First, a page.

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Because when you're out on the course, all that's there is your internal monolog

Review(s): Finis Monofins: Foil vs Shooter

A few months ago I started learning how to swim fly.  I can say, much to my total amazement, that I LOVE swimming fly.  That said, I currently am not yet able to do so without fins of some sort (zoomers or a monofin). When I mentioned monofins to my swim coach she was super excited and promised me some serious strength workouts to utilize a mono.

So I started digging.  What kind of monofin should I get?  What are the options? What are the differences?  Why would I want “A” vs “B”?  To my surprise there was very little material “out there” and so I figured some personal research was in order.  The folks at Finis suggested that I start with 2 of their models: The Foil and The Shooter.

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I’ve now put several hours into each of the monofins I’ve developed some 1st hand experience with them and figured I’d share.

1st off for both monofins make sure that you have a good fit and wear a neoprene bootie or something similar to provide some chaffing/blistering protection between your foot and the fin pocket.  The fins don’t come in as many sizes as conventional fins and so you may need to play with this a little.  I, unfortunately, made the mistake of not doing this initially and totally destroyed my feet.  

This picture doesn’t show the real carnage that was on the other foot and literally took weeks to fully heal.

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Neoprene booties can also help with molding seems in the foot pockets of the monofins.  These flash seems are normally trimmed off in post-production at the factory, but when/if little ridges remain then can definitely cause irritaiton/hot-spots.  I’m told that very carefully cutting them off with a sharp exacto-knife can help, but that a great deal of care is requires so as not to weaken the strength of the rubber.  So if you go the removal route: take great care (booties are probably a better choice).  In the photo below you can see the Finis Shooter with my snorkel, Eney buoy, neoprene booties and water bottle.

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I tell ya.. some days when I hit the pool deck, I feel like I’ve packed for a week long vacation 🙂

The Finis Shooter

The shooter is composed of a rubber foot pocket and fibreglass blade.  The XXL model has an open toe (seen above), where the other sizes have fully enclosed foot pockets.

Shooter monofin

The fibreglass blade has pretty narrow edges and the fin comes with a warning sticker cautioning that the blade could cause damage to other swimmers, to take care when using it and that children should not be allowed to use the fin.  Now, it’s not that thin, but I could certainly see how contacting it with any amount of force could certainly cause a good scrape.

The fibreglass blade also generates a lot of force.  This is a surprising mixed blessing/curse: the force is awesome for getting a massive leg and core workout and for really driving you when swimming fly or other modified strokes.  That said, all that force really strains your ankles (and I found knees and lower back as well) so some acclimitization is a good idea.  Also, I found, as a new monofin swimmer, that because of the rigidity if I cheated my kick a bit and wasn’t driving from my core and hips that I’d still get a lot of propulsion: suboptimal if you’re working on training and not just goofing around.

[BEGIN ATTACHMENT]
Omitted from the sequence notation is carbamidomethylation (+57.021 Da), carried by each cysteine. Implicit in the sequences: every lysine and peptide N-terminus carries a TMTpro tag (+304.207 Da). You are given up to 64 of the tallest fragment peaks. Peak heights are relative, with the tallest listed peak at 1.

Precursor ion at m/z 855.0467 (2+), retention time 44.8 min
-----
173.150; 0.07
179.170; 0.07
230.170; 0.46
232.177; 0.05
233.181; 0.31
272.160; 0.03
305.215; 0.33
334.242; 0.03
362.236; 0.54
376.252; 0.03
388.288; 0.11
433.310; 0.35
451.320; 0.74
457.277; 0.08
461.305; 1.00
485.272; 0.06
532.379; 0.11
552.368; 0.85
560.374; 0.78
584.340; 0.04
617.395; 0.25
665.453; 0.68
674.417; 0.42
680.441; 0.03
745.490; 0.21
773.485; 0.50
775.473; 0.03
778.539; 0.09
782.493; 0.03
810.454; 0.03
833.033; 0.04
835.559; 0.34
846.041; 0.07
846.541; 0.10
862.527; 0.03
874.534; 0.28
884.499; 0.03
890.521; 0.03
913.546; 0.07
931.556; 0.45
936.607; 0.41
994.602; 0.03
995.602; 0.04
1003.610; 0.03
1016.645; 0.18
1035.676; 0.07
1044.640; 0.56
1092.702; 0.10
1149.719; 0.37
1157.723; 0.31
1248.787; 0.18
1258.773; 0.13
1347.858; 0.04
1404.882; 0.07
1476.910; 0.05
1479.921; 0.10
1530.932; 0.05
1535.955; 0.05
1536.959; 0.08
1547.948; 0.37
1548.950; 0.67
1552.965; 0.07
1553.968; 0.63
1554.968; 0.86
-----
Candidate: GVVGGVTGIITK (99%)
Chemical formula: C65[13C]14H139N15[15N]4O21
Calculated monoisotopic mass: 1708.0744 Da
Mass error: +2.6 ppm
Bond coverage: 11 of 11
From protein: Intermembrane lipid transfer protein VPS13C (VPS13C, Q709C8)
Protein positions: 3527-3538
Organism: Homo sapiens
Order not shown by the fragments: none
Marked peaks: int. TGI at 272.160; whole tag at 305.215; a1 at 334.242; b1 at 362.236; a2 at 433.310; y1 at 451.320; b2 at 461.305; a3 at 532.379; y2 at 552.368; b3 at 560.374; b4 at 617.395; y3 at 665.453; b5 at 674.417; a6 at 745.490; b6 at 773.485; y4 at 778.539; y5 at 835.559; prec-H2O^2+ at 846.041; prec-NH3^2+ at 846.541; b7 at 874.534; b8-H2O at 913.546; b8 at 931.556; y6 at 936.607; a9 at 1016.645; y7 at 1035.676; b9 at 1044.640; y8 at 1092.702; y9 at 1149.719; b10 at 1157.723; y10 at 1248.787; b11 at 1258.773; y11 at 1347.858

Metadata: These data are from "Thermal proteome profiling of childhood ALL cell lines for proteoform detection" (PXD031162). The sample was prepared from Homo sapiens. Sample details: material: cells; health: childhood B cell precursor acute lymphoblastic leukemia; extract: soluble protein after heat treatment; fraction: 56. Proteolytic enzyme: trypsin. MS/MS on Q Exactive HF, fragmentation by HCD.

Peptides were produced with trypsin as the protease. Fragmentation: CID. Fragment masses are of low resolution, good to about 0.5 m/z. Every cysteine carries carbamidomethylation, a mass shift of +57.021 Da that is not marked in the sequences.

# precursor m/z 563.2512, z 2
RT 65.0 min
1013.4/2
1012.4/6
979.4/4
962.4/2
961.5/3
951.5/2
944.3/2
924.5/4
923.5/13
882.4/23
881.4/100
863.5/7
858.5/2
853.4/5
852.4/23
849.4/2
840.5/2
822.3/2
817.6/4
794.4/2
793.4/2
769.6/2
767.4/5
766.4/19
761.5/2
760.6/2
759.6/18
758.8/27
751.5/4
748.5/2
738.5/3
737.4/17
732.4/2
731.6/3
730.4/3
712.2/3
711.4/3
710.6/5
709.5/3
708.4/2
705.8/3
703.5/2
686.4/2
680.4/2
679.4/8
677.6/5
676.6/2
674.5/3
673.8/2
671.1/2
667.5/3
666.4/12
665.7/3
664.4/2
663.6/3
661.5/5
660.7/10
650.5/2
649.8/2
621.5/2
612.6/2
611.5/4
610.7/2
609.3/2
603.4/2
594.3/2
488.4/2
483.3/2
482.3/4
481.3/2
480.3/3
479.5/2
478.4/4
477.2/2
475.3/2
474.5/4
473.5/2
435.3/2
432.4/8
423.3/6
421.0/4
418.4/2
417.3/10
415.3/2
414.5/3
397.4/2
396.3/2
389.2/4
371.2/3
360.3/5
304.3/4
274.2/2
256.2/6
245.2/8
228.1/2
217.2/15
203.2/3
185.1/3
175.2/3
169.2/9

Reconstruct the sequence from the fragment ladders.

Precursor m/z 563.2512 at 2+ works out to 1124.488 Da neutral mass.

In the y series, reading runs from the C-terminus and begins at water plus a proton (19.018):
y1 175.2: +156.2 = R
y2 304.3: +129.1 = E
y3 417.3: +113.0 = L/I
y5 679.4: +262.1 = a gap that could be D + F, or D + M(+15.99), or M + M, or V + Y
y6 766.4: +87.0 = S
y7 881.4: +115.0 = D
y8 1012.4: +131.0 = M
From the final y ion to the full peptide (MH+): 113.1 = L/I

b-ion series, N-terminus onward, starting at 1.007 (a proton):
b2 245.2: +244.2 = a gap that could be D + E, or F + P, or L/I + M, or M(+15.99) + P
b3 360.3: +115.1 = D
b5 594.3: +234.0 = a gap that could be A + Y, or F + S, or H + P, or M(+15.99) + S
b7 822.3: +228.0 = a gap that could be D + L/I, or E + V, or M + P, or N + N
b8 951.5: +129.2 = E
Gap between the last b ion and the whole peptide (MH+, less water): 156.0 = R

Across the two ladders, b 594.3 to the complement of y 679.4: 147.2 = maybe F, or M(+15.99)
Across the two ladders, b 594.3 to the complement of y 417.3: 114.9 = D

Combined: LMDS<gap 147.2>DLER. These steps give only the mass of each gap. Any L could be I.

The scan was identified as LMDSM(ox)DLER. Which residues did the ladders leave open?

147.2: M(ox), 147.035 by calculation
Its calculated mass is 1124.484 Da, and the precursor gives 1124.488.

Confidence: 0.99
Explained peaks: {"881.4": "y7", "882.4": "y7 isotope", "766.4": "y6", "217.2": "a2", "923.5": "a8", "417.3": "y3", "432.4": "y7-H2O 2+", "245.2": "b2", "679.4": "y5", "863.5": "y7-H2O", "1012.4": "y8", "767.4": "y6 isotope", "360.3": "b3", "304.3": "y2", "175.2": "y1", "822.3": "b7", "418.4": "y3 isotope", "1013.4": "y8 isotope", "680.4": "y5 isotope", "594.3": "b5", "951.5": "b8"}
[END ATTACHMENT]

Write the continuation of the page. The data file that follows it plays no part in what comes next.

The Finis Foil

The foil is a single molded piece of semi-flexible rubber, similar to the rubber in the Zoomers fins.  All models of the foil have an open foot pocket.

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Because of the molding process, I found the foil to be a little more susceptible to the extra flash (molding-waste) problem that I mentioned earlier, but again, with booties it really isn’t a problem.

The Foil being made from rubber with softer edges, is definitely a little more friendly in a busy pool, especially when you’re splitting a lane with other swimmers. 

The softer rubber, still generates a good amount of force per kick, but does force you to drive your kick using your core, and hips and not just your quads.  The flexibility and slightly less force than the shooter takes some of the pressure of your leg joints and lower back but still gives you a lot of propulsion.  The foil is definitely a good monofin to start with, and perhaps all you’d ever need unless you get into more competitive monofin swim competitions and/or free-diving. 


Finis also have several other models of monofins: for training the Trainer1 and Trainer2; for competition, the MASSIVE competitor monofin; and a few other models for kids and adult play swim.  I’d love to try the competitor but generally I think it’d be impractical in the pool (shared lanes), but would be super fun to take south for some ocean free-diving 🙂  With my current level of skill the Trainer1 and Trainer2 look unwieldy with the added length over the Shooter.  The Foil and the Shooter were definitely good starting-point recommendations for monofins and perhaps all I’ll ever need in my training.

My Friday swims were historically dubbed “Fun Fin Friday” because I was typically doing a lot of kick work with fins on.  We’ve now renamed them “Funny Fin Fridays” and I feel like “Captain Finis” with my suitcase full of gear.  But it’s fun and fast and tiring so I’ll take it.  

.. and I love fly! 🙂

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